Open Justice – Online Exhibition
By Yani Kong
I’m sure that I’m not the only person whose attention span is suffering. For twenty-five days, I have been mooning in my apartment as the world unspools into what is surely the way of life for a while. While I wait for the rhythm – reader, I tell you – I have not been able to watch anything good, nor even anything bad! If I cannot stare blankly at it from Instagram, then it hasn’t really been happening. I feel confident that at some point during this virus, I will finish Netflix, but I have not yet been able to pause my own anxiety enough to even “chill.”
In another life, a fellow writer said to me that she was grateful for the distraction that the internet provided from work. This is an optimistic take. The grimmer perspective points to the screen fatigue that we, as a population, already have. As we slide deeper into a daily life of screen dependence, gratitude and fatigue are held in the same hand. This is the world we have now. I carried these dual sensations with me as I toured the virtual exhibition Open Justice, curated by Ronald Rose-Antoinette and commissioned by scholar Denise Ferreira da Silva of the Social Justice Institute at UBC.
Open Justice is a gathering of film practices from emerging and established international filmmakers. The curatorial focus is an anti-colonial and anti-capital response to a culture of catastrophe marked by migratory emergencies, environmental destruction, and labor inequalities. For better or for worse, the very notion of the online exhibition reignites older spatial concepts of the internet, where digital interfaces formed navigable frontiers that could open-up to the user experience. This idea, however, does not serve the Open Justice platform, which communicates in a more closed capacity – indeed in its very descriptive language, which is laden with opaque jargon that obscures rather than compels understanding. I do not disagree with the overall curatorial sentiment that calls out capital as a smooth and invisible trap, but it took me time to extract this meaning from its prose.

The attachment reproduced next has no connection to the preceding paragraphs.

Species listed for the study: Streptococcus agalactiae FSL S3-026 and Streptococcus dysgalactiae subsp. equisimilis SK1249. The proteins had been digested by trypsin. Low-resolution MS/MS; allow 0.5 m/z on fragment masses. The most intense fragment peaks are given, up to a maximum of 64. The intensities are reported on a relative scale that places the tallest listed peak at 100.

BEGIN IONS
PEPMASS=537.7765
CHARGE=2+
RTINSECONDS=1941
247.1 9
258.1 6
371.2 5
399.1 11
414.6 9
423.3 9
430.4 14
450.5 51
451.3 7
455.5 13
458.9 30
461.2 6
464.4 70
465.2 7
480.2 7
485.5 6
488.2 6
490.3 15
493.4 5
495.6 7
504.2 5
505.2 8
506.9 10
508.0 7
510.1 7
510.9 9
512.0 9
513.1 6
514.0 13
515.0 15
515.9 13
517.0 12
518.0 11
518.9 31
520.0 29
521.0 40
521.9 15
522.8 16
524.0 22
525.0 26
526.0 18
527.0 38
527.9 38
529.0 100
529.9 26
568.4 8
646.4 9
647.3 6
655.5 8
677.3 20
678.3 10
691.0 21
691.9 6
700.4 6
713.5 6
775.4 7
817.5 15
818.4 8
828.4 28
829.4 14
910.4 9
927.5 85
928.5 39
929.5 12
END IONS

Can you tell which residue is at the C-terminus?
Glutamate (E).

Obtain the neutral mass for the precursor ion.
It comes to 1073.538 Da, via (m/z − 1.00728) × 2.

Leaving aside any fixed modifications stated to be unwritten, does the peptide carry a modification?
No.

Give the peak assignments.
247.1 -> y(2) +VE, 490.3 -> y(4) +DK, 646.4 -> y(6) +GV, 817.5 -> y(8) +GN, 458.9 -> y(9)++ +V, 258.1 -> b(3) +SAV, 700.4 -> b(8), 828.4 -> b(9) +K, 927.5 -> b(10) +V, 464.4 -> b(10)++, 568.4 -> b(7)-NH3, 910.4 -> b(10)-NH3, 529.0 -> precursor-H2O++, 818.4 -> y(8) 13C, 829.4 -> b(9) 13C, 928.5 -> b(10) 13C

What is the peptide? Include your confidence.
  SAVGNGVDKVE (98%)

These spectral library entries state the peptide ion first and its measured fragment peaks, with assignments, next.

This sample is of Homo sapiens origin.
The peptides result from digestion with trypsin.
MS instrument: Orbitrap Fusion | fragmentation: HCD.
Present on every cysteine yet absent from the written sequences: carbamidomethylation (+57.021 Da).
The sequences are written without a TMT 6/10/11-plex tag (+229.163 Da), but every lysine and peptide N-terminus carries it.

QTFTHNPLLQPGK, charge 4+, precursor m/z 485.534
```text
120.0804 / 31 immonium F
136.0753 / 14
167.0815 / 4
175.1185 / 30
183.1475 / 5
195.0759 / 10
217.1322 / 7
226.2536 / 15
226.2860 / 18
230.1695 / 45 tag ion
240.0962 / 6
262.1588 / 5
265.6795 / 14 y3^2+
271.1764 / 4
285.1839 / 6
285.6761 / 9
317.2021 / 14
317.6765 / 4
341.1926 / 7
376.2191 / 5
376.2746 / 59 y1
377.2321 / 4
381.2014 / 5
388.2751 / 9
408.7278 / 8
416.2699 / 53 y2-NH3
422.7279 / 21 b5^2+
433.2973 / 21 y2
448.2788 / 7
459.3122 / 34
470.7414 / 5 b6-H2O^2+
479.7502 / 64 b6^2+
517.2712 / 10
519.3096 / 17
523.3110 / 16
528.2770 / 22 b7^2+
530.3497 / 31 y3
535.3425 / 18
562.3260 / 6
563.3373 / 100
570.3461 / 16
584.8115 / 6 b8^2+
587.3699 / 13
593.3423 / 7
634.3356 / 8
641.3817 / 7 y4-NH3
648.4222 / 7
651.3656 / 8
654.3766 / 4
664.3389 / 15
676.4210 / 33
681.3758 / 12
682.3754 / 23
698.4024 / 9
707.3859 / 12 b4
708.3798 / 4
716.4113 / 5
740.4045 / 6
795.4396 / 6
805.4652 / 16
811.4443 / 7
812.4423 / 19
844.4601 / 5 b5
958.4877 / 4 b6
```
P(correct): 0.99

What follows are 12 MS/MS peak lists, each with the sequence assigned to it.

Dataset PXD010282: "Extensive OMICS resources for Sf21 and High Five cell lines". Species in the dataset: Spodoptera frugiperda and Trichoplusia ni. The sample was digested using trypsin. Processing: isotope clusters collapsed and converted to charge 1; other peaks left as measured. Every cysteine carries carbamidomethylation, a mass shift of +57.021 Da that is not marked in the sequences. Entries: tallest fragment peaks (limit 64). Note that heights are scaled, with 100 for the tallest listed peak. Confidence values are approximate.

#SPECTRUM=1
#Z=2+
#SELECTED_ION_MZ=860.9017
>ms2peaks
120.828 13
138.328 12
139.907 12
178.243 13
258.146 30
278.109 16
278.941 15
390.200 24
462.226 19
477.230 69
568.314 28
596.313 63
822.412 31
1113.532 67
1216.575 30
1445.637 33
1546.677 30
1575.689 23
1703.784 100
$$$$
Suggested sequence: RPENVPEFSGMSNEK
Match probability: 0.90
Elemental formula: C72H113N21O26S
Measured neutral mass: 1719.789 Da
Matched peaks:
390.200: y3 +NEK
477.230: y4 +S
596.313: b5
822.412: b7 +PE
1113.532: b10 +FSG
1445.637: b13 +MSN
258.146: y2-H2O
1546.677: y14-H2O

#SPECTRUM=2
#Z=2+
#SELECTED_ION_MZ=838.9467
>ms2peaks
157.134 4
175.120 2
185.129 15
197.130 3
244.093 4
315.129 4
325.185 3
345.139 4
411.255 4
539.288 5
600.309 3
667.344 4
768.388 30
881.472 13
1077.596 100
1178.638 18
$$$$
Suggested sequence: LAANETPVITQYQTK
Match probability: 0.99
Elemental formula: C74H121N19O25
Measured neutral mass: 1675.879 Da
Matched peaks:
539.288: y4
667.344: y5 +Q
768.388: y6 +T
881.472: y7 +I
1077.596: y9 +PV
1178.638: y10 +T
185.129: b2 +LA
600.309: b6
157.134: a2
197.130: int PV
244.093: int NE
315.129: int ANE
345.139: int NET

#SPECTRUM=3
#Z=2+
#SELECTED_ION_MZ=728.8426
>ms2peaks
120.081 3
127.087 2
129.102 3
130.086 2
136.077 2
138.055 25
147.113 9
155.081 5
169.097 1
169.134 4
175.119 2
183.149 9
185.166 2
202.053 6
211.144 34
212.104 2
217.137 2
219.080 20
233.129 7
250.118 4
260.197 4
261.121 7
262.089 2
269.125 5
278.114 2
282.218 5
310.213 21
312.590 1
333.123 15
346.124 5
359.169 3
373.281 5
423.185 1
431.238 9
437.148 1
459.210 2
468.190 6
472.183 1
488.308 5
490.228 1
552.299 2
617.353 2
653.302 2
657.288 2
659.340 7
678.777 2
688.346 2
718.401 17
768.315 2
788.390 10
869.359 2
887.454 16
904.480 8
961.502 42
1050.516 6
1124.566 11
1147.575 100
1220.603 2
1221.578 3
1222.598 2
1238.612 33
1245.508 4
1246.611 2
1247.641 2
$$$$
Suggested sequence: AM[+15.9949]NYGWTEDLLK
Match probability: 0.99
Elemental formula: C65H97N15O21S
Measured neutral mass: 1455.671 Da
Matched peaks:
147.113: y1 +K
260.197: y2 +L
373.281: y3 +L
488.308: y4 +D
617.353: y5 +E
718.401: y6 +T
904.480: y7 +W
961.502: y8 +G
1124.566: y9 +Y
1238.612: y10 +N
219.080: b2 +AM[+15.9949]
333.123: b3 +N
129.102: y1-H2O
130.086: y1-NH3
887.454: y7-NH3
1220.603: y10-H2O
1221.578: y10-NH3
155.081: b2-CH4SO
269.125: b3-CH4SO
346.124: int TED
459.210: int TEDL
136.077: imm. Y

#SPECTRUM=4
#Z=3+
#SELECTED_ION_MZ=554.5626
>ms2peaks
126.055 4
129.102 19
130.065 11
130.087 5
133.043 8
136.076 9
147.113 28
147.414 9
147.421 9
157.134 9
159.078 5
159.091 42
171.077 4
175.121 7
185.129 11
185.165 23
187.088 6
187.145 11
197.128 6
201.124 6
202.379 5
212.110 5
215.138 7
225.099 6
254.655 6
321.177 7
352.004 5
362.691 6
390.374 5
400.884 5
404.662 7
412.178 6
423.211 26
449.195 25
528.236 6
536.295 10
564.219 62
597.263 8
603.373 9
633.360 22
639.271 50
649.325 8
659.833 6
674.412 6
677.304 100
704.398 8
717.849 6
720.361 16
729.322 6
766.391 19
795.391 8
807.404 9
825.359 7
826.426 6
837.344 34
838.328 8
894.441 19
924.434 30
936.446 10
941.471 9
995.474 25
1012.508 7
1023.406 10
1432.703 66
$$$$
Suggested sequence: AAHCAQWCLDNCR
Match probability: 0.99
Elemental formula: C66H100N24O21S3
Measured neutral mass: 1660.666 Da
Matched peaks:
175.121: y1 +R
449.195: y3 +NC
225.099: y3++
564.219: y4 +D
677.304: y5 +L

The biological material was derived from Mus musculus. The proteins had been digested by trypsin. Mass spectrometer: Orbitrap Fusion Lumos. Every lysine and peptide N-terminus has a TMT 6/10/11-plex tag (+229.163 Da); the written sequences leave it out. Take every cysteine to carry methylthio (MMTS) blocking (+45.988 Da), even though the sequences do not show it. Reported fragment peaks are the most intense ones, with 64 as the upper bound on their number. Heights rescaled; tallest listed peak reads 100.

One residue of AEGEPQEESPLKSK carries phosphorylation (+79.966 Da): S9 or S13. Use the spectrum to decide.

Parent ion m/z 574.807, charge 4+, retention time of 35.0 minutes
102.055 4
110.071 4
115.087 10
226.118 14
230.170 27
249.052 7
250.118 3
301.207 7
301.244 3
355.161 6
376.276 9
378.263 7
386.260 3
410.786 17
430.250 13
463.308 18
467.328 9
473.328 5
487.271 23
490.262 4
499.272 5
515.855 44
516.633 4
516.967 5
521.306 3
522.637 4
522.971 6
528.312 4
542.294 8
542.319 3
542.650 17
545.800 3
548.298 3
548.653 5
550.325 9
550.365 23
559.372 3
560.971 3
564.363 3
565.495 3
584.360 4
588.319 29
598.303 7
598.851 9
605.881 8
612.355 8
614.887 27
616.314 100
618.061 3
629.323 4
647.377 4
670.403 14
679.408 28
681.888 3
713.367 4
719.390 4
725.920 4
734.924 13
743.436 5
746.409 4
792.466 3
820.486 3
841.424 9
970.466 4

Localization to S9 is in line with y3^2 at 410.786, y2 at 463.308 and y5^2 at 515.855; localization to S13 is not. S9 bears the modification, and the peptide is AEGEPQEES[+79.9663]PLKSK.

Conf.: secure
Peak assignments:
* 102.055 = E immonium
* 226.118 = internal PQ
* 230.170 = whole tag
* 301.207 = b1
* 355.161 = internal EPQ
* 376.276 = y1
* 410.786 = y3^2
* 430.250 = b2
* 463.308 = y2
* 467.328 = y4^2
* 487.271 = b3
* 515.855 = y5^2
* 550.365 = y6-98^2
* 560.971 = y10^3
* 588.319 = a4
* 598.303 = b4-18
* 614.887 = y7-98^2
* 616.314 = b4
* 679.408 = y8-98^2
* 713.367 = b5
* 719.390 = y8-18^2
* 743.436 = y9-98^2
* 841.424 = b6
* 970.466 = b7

The site features six short films (about three hours of programming) by Malena Szlam, Jamilah Sabur, The Otolith Group, Beatrice Santiago Muñoz, Filipa César, and Raphaël Grisey, Bouba Touré, and Kàddu Yuraax. The closed curatorial style matches the films, where mostly non-narrative works play with structured disorder to distort sensemaking. In ALTIPLANO by Szlam, shifting terrains of Chilean salt flats, deserts, and lakes fuse with the changing colours of the sky at night and in day. On my laptop, this film seemed to experiment with scale, where the massiveness of nature was necessarily mediated by my small device. Scenes of the volcanic desert are beautifully backlit by the screen, but also overpowered by everything outside the frame – the room I viewed it in, the noise at the time of day, the distraction of my house.
In I See Infinite Distance Between Any Point and Another by The Otolith Group, the Arab-American poet Etal Adnan reads from the first chapter of her epic poem Sea and Fog, a meditation on power and time. This film was shot entirely in Adnan’s apartment, offering a timely reflection of our own indoor lives. The camera is largely trained on the back of Adnan’s head, a visual counter to any desire for an expansive poetry. Instead, her vocal expression is fastened; we rarely see her face or the objects in her apartment except in extreme close up. I experienced the style of this film almost breathlessly, as if my body were mimicking the film’s own claustrophobia. As the credits opened up to the rooms within the home, and certain objects and artworks came into view, I felt myself relax and find pleasure in Adnan’s home. She reads, “Space is not some abstract notion, but our own dimension.” This rings true as these fragile films take on new context, viewed from the confines of our homes.
I often use the body as a guide for experiencing art, beginning with the questions, “What does the work of art do to me? In what ways does it increase or decrease my capacities as a viewer?” The films in this exhibition are a fine place to experiment with this approach, particularly in this time when our capabilities are so narrowed by world events. I felt tested in encountering this artwork online, where digital life can feel a little like smoking – at once free and rebellious, yet totally bad for you. The exhibition does highlight our dependence on streaming media (which sadly is responsible for over 3% of the total global carbon footprint), and on the other hand, I’m completely grateful to view this and all other creative works on whatever platforms we are rationed to, as we learn to live in our homes.
Open Justice screens until June 5 at https://www.openjustice.ca/
Yani Kong is a SSHRC Doctoral Fellow of Contemporary Art at The School for the Contemporary Arts at SFU. She is the managing editor of the Comparative Media Arts Journal, a freelance writer and critic, and an instructor and TA in Art History and Communication.